Licensure Update: NCEES Approves Revised Approach to Education Initiative

BY NCEES Staff Posted: 1 Sep 2014

The U.S. engineering and surveying licensing boards that make up NCEES have voted to modify the approach to requiring additional education for initial engineering licensure by removing specific language in the NCEES Model Law and Model Rules, originally intended to be effective in 2020.

The decision was made during the 2014 NCEES annual meeting, held 20-23 August in Seattle, Washington. As part of the vote, annual meeting delegates decided to instead develop an official NCEES position statement that supports additional engineering education beyond a bachelor's degree.

"NCEES remains committed to improving education standards to better prepare engineers to enter the profession and will work with other engineering organizations, educators and the professional engineering community to reach that goal," said NCEES Chief Executive Officer Jerry Carter. "NCEES voted to remove these requirements to avoid confusion and unintended comity licensure barriers while it works on the specifics of the requirement."

The additional education requirement in the Model Law and Model Rules -- the NCEES best-practice models for state licensure laws and rules -- called for an engineering licensure candidate to obtain a master's degree or its equivalent before initial licensure. The requirement was first added to the model documents by Council vote in 2006. In subsequent years, NCEES annual meeting delegates approved several additions and modifications to the language to adjust and clarify the requirement.

The Council's latest decision means that in 2020 the NCEES Model Law and Model Rules will continue to require an engineering bachelor's degree from an EAC/ABET-accredited program to fulfill the education requirement for engineering licensure.

IEEE-USA Concerns Addressed
The NCEES model law's additional education provision had faced opposition from a number of professional engineering societies, including IEEE-USA, which confirmed that it would not support NCEES' 30-hour model law provision in a 2013 position statement.  According to the IEEE-USA position, "the current EAC/ABET requirements for an accredited bachelor's degree in Electrical, Computer, or Software Engineering are adequate to attain licensure as a Professional Engineer. Per the NCEES Model Law, licensure requires competency as achieved by education, experience and examination. Completion of these three steps (with the bachelor's degree representing an acceptable educational level) allows the candidate to demonstrate the necessary skills and ethical standards for licensure."

Carter explained that having the additional education requirement in the model documents was creating uncertainty about what would be required for licensure in the future and impacting students entering engineering programs.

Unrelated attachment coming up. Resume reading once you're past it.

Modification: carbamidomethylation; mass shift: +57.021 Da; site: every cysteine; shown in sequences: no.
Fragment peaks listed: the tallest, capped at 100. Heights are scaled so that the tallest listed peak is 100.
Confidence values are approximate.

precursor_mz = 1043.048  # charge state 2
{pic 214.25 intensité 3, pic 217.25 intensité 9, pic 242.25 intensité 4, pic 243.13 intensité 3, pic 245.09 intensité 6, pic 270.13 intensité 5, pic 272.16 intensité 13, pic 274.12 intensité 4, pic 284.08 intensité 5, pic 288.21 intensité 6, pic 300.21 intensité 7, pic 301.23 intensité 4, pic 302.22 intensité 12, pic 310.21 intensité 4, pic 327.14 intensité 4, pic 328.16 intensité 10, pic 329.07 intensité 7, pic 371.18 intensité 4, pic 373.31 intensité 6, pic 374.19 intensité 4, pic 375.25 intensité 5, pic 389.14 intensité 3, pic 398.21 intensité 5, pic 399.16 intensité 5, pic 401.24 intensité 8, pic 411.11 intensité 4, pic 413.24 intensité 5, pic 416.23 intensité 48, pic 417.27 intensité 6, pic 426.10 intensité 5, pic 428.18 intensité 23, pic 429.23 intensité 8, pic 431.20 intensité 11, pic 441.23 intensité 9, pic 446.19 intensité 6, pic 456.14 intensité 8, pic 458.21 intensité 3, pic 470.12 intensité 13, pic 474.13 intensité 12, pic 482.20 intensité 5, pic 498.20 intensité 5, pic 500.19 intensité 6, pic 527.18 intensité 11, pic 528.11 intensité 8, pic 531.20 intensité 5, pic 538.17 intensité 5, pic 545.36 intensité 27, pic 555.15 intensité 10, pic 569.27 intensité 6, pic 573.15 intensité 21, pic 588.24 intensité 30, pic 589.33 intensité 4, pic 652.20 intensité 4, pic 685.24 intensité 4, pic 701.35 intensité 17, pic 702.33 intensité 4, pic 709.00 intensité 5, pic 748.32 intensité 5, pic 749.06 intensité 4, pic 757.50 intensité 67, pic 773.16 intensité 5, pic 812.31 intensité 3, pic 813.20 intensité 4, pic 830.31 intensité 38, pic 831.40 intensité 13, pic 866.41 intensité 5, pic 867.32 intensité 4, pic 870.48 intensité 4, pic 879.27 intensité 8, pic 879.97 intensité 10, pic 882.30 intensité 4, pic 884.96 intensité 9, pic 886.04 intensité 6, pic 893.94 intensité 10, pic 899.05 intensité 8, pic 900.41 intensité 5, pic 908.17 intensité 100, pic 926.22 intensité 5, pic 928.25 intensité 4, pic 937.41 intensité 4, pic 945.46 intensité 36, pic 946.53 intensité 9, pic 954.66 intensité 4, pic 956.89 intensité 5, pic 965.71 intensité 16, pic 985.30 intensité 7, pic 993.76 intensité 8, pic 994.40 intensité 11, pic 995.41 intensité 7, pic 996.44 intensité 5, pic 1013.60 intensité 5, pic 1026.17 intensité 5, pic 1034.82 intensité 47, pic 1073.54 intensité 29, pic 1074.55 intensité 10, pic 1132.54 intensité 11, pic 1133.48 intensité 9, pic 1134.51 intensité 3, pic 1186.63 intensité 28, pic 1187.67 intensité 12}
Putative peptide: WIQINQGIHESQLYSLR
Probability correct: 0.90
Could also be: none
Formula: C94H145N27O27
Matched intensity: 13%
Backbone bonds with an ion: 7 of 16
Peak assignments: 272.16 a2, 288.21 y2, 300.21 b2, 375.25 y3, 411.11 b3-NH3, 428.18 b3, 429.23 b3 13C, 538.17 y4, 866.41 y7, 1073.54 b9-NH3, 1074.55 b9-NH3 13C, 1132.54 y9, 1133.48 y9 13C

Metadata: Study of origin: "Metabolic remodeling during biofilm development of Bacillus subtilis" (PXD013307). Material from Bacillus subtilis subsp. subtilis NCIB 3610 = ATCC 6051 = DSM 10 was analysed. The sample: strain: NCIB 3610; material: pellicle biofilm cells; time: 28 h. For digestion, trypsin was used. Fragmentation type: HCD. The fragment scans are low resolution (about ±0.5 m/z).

"The language about requiring additional education beyond the bachelor's degree was inserted in the NCEES model governance documents to reflect the belief of the Council that significant revisions are needed in the education of engineers to ensure that they are prepared to enter the professional practice of engineering. Because the language had been incorporated into the NCEES Model Law and Model Rules but had not yet been adopted by any individual licensing board, it was causing confusion among students, educators, and professional engineers," he said.

Another key issue was the effect on the NCEES Records program, which is used by professional engineers across the country to facilitate comity licensure, the process by which a professional engineer licensed in one state gets licensed in another.

Carter explained, "For those who meet the Model Law Engineer (MLE) or Model Law Structural Engineer (MLSE) standard, many states expedite a comity licensure application. In 2020, the MLE and MLSE standards would have required a master's degree or the equivalent. If no state requires a master's, most licensees would no longer meet the MLE and MLSE standards, which would have slowed comity licensure. NCEES is dedicated to facilitating licensure among states, so it wants to avoid this impediment."

The NCEES Advisory Committee on Council Activities has been charged to develop the position statement supporting additional education for initial engineering licensure and will present it for adoption by the Council at the 2015 annual meeting.

Removing Prerequisite in Licensure Requirements
Among other actions taken at the annual meeting, NCEES member boards voted to remove its Model Law prerequisite that four years of progressive engineering experience be earned before a licensure candidate can take the final licensing exam, the Principles and Practice of Engineering exam.

Delegates voted in 2013 to remove the prerequisite, and the NCEES Committee on Uniform Procedures and Legislative Guidelines was charged this year with proposing specific amendments to the language to effect the change. The Council voted to approve the proposed amendments.

Carter said that the change does not alter the requirements themselves. "The Model Law still requires four years of engineering experience for licensure. You don't have to meet the experience requirement before you can take the PE exam, but you do have to earn this experience, along with meeting the education and exam requirements, before you can become licensed as a professional engineer."

This change to the Model Law is subject to implementation at the state level. "Each jurisdiction will decide whether to remove the prerequisite aspect of the experience requirement from its laws or policies, and some have already done so," Carter explained.

Full details on all motions considered during the annual meeting will be included in the official minutes, which will be published later this year.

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